In St. John’s day, a quarter of the population of Spain belonged to Religious Orders. Either a young man joined an Order, or he went adventuring by sea to far-off lands and conquests. Therefore, it was not surprising for a bright, gifted young man like Juan de Yepes (St. John) to enter a religious house. He sought and knew he would receive support from other members in the religious community. The strict rule, under which they lived, appealed to him. The tradition of those who had gone before him, strengthened him; it offered him the security he needed, that it was the one God wanted him to take.
The object of the Carmelite life was to meditate night and day on God’s Law and His Word. Their houses were purposely found in places far removed from the distractions of the world, very often in the desert, in hermitages. They would practice long and severe fasts. Their life was spent communing with their Lord in contemplation, meditating on this King of all Who loved them. In a word, they were to live austerely, centering on the World beyond, and their Creator.
At least that’s what they had been and were called to be.1 This is what St. John thought he was joining, but the Carmelites of St. Teresa and St. John’s time were being invaded by the world. Literally thousands of lay people trafficked in and out of their houses, affecting and infecting those within, with the world and its standards. The convents less resembled houses of prayer and more reflected opulent houses of the world.
St. John leaves behind his old life and begins a new life
Everyone loved St. John. His family was no exception. The night he made his decision to leave, to start his new life in the Lord, he waited till the house was dark and quiet. Fearing his family would try to dissuade him, not knowing if he could resist them and the love he felt for them, he left the only way he could, not even saying good-by. What did the young man feel, as he ran through the night? Was he sad at all he was leaving? Was he excited at all that was ahead?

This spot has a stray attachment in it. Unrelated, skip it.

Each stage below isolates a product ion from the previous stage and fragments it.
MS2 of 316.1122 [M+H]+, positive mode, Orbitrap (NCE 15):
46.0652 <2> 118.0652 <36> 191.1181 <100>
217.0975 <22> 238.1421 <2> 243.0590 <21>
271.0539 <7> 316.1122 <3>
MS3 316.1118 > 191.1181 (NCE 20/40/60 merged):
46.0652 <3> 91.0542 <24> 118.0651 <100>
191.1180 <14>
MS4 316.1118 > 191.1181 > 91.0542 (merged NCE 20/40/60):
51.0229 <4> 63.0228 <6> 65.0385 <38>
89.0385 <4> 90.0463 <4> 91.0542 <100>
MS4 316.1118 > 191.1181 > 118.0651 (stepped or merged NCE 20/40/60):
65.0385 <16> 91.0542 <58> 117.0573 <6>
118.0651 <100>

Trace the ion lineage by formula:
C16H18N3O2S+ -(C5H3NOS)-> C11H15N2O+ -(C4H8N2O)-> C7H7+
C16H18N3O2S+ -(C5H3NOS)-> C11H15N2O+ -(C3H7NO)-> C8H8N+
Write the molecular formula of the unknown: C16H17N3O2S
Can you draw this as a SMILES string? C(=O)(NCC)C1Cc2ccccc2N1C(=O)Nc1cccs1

Months passed quickly for John, as a novice. He found his life full, each day bringing new excitement and joy. Many hours flew by in the worship of God and the reading of the Word. He loved it all, the reciting of the solemn offices of the Church, the long passages they read of the Bible, the chanting of the solemn office of the Eucharist where and when God once again came to him, Body, Blood, Soul and Divinity.
Unlike much of our vision of contemplative life, contemplation is often through action, caring for the household of a convent. There are rooms to be cleaned, meals to be cooked, tables to be served, dishes to be washed, provisions to be gotten; all in all, hard work making the hours fly. St. John not yet fully professed, like novices before and after him, was always being tested. It is so important that the religious die to the ego, or as we say in the ministry the “I” this and the “I” that part of our life.
It is imperative that the religious understand, as in any relationship, the courtship and the attraction period does not last forever. The life is lived in the everyday saying of “yes!” In every matter requiring obedience St. John excelled, joyfully proclaiming his fiat, his act of faith each day. This would be a stronghold for him in later years when that “yes” would be so painful.
After six months of the novitiate, he professed his final vows, donned the scapular of the fully confirmed Carmelite and left to study Latin and Philosophy in Salamanca. His professor, the one who would nourish his mind and spirit, drew crowds. Through him, students discovered learning could be stimulating. The professor’s lectures were simply stated, clear, yet balanced with humor. He was everything the young man, from the little town in Medina, needed.
Was his professor too popular? Was his teaching too innovative? Whatever the case, the Inquisition was to rear its ugly head and he was arrested! There is nothing as deadly and angry as the self-righteous. His jailers made sure he had barely enough to eat, sometimes nothing at all. Alone, no one permitted to visit him (they probably would have been too frightened to do so, if they could), it was hard to hold on to any sanity.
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